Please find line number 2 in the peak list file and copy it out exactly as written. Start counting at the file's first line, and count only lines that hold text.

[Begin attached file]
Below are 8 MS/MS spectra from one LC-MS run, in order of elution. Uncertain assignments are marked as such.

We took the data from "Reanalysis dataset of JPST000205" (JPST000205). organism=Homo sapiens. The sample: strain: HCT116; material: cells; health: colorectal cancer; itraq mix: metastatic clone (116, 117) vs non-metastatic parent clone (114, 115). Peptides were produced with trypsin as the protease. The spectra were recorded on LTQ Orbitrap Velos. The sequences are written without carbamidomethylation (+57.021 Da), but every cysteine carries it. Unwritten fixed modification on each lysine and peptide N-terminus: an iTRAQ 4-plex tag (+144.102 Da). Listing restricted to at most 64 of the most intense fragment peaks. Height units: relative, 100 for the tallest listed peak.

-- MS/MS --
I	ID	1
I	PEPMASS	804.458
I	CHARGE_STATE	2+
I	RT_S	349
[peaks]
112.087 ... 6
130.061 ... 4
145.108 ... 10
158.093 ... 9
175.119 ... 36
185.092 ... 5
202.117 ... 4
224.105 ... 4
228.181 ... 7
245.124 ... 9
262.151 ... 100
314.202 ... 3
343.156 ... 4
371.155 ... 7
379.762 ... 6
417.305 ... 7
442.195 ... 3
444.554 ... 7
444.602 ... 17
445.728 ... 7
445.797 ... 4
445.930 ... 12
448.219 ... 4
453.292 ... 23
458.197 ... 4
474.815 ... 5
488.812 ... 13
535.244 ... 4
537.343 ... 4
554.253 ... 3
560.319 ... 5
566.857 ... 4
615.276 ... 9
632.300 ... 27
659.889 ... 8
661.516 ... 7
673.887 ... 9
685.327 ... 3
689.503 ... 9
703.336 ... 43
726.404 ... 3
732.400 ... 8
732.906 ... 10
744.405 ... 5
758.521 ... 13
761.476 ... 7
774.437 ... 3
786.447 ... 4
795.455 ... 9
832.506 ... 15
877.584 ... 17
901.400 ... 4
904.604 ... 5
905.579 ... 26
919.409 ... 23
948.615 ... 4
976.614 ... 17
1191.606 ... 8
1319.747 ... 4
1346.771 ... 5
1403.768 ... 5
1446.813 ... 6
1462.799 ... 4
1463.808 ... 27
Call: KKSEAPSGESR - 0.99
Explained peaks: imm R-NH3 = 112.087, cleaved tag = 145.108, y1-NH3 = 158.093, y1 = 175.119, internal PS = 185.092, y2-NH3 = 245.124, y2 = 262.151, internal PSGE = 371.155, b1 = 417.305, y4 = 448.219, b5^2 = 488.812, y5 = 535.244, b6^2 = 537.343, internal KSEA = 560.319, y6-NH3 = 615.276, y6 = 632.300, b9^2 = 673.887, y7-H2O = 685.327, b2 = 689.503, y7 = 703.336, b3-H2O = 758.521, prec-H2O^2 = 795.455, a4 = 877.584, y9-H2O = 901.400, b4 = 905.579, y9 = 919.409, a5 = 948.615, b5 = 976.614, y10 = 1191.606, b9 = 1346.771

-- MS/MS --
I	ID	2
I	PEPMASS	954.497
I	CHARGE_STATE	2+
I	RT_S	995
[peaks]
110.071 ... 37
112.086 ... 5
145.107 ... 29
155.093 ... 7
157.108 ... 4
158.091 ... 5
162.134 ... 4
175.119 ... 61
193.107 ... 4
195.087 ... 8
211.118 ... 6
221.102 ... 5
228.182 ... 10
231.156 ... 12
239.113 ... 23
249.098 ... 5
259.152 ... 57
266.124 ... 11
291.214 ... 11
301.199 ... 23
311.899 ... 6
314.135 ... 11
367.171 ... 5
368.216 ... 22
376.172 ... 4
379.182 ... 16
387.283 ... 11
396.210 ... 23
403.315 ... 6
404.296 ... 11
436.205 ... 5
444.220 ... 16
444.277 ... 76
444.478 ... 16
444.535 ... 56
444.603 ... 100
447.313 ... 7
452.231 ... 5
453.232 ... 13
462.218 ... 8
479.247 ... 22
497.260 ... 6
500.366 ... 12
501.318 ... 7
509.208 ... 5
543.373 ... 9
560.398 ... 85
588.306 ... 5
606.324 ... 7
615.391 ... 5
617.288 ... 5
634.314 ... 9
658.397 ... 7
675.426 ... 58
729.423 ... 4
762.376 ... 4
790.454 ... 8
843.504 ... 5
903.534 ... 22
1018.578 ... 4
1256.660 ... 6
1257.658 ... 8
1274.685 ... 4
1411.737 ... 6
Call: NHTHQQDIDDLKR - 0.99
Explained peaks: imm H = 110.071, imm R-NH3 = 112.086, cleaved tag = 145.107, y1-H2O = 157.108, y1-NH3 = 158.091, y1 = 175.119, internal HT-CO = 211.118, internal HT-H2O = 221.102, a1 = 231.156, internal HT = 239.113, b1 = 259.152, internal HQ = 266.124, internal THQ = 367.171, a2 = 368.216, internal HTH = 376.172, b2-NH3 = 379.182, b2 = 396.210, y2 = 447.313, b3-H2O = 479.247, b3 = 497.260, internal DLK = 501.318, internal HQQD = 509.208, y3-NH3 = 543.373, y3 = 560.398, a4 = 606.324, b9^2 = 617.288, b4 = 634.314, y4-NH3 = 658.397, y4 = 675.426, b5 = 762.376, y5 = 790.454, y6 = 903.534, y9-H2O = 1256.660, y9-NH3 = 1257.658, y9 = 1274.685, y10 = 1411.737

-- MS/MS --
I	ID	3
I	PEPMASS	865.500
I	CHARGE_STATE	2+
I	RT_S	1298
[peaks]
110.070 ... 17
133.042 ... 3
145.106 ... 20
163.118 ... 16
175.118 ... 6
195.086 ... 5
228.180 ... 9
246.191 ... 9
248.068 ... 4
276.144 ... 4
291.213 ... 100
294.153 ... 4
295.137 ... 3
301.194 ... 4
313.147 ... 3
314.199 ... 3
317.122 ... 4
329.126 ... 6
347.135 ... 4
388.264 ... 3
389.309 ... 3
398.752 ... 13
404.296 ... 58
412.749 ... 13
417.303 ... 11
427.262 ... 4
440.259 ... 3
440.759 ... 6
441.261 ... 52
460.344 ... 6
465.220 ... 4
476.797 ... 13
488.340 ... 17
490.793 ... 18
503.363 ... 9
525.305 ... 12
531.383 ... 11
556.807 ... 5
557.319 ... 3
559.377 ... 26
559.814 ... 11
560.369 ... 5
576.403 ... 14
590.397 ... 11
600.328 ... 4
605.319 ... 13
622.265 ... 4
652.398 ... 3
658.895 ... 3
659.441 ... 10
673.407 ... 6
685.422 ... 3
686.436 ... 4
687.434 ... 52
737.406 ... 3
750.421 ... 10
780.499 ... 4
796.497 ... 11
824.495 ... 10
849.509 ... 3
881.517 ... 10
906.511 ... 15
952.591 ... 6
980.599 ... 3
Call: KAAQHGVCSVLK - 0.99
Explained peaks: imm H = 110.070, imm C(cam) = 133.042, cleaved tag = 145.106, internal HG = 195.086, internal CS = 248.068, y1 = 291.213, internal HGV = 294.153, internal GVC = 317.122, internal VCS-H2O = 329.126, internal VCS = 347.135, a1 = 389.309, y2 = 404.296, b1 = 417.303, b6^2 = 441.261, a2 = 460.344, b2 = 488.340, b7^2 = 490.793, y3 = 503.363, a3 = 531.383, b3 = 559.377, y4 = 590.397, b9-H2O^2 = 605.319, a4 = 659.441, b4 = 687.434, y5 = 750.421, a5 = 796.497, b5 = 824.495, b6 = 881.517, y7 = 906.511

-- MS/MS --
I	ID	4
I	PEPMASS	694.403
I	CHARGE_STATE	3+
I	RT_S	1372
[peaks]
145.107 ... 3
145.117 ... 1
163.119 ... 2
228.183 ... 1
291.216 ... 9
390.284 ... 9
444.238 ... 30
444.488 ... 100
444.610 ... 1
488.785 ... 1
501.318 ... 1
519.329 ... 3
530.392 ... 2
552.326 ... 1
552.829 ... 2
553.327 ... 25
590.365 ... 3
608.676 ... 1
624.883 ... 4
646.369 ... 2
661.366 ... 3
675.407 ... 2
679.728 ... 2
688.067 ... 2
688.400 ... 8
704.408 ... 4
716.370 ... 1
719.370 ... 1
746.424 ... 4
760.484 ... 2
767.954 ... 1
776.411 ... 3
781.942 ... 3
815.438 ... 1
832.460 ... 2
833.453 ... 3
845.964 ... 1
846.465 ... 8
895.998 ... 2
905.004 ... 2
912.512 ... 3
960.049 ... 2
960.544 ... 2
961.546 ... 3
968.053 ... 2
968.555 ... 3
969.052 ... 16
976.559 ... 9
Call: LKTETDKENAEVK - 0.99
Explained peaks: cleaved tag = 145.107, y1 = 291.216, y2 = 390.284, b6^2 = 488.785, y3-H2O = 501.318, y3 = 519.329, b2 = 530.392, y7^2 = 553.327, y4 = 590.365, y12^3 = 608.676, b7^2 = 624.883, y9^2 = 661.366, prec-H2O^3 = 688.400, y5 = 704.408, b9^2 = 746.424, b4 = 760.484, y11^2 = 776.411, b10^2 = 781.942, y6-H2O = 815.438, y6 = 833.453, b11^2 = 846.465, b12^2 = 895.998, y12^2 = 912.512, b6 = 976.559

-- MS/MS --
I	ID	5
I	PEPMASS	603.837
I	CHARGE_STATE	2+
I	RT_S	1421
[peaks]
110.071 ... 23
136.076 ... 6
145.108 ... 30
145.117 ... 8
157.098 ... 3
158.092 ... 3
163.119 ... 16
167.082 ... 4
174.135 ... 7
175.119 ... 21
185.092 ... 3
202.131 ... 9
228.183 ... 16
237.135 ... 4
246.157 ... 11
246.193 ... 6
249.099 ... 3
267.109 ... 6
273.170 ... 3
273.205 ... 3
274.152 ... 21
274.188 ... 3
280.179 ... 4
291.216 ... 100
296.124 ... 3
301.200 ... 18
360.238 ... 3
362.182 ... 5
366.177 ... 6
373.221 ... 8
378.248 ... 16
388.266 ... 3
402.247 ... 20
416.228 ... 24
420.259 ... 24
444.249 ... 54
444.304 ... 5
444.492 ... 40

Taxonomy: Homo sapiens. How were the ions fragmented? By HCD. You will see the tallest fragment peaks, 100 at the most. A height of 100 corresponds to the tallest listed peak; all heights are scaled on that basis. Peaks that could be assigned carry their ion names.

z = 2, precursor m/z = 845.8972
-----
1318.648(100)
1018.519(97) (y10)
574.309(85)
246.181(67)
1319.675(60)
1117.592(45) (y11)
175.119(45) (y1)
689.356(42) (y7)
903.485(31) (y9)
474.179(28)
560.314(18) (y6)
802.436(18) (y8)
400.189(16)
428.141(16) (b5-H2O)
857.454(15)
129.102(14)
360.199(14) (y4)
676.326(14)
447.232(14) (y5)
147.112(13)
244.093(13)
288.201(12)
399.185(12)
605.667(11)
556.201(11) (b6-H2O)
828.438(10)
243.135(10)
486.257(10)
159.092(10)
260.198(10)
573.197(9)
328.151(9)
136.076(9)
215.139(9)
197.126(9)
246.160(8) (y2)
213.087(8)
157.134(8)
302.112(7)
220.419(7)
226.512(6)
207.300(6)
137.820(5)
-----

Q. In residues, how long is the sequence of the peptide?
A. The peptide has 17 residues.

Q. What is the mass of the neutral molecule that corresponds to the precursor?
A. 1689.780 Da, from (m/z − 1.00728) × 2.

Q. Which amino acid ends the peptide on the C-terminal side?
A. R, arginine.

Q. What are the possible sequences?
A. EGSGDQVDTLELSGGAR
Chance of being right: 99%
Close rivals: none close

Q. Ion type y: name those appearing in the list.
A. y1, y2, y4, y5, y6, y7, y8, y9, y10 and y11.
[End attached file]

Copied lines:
We took the data from "Reanalysis dataset of JPST000205" (JPST000205). organism=Homo sapiens. The sample: strain: HCT116; material: cells; health: colorectal cancer; itraq mix: metastatic clone (116, 117) vs non-metastatic parent clone (114, 115). Peptides were produced with trypsin as the protease. The spectra were recorded on LTQ Orbitrap Velos. The sequences are written without carbamidomethylation (+57.021 Da), but every cysteine carries it. Unwritten fixed modification on each lysine and peptide N-terminus: an iTRAQ 4-plex tag (+144.102 Da). Listing restricted to at most 64 of the most intense fragment peaks. Height units: relative, 100 for the tallest listed peak.